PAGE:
Stanislav Sokol Stanislav Sokol - 4 months ago 59
Node.js Question

NodeJS TCP Client communication

First of all - I am aware of this answer to a kind of similar problem.


I have a third party protocol, that uses TCP\IP. This protocol defines that the server replies to every message received. On the client side (which I try to implement) I have to wait for the answer from the server.

The problem occurs, when I try to send messages. I need to wait for the answer from the first message before I send the second one (like ping-pong).

I tried to do multiple writes on my NodeJS tcp-client like this, which understandably fails due to async:

client.connect(connectOptions, function () {

Like I said before, I have a third party component, which responses to both messages with a numeric value. So when

client.on('data',function (data) {});

fires an event, I can't distinguish which message, was responsible for the answer. Unlike the linked answer I don't have the ability, to tag the answer on the server side.

I am new to node.js, so I try to figure out the best way to solve this kind of problem, as it´s of the nature: do synchronous things in the async environment.


One way would be to use a common list of handlers to keep track of requests and responses:

var handlers = [];
client.connect(connectOptions, function () {
    handlers.push(function msg1_handler(data) {});

    handlers.push(function msg2_handler(data) {});
client.on('data',function(data) {
    var handler = handlers.shift();

All of this should obviously be wrapped in a separate class containing both handlers an client objects. It's just an example of how to do it. The drawback is that if the server fails to respond to some request then you have a complete mess, hard to make it right.

Another idea is to buffer requests:

function BufferedClient(cli) {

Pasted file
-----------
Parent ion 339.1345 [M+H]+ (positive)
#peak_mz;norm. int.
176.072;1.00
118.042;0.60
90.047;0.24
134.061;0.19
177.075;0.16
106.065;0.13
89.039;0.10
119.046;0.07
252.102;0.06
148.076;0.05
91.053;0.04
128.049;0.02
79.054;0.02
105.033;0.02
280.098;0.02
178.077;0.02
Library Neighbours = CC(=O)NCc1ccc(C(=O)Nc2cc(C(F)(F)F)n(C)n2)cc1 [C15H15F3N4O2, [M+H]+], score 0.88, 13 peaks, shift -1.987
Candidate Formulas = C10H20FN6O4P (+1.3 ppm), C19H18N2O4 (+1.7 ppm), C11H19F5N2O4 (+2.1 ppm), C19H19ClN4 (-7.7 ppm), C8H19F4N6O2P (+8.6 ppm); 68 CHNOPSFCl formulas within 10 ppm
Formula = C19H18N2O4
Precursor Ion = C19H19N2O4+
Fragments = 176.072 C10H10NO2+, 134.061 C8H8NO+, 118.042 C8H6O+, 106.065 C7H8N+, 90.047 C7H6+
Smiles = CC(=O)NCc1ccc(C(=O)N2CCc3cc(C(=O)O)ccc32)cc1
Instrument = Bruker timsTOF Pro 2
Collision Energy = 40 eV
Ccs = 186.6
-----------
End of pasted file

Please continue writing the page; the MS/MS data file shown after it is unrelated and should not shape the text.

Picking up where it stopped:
this.cli = cli;
    this.buffer = [];
    this.waiting_for_response = false;
    var that = this;
    cli.on('data', function(data) {
        that.waiting_for_response = false;
        var pair = that.buffer.shift();
        var handler = pair[0];
        process.nextTick(function() {
            // we use .nextTick to avoid potential
            // exception in handler which would break
            // BufferedClient
BufferedClient.prototype = {
    request: function(msg, handler) {
        this.buffer.push([handler, msg]);
    flush: function() {
        var pair = this.buffer[0];
        if (pair && !this.waiting_for_response) {
            this.waiting_for_response = true;

This time you send requests sequentially (so like synchronous) due to how .request() and .on('data') handler work together with .flush() function. Usage:

client.connect(connectOptions, function () {
    var buff_cli = new BufferedClient(client);
    buff_cli.request(message1, function(data) { });
    buff_cli.request(message2, function(data) { });

Now even if the server fails to respond you don't have a mess. However if you issue buff_cli.request parallely and one of them fails then you will have a memory leak (since this.buffer is getting bigger while nothing is draining it because the BufferedClient is waiting for a response). This can be fixed by adding some timeouts on the socket.

Note that both solutions assume that the server never pushes anything to the client without a request.

If I were you I would go with second solution. Note that I haven't tested the code so it might be buggy but the general idea should be ok.

Side note: When you implement a server (and I know that you don't in this case) you should always have a protocol that matches each request with a response in a unique way. One way would be to send a unique ID with each request so that the server would be respond with the same ID. In such scenario matching request with response is very easy and you avoid all that mess.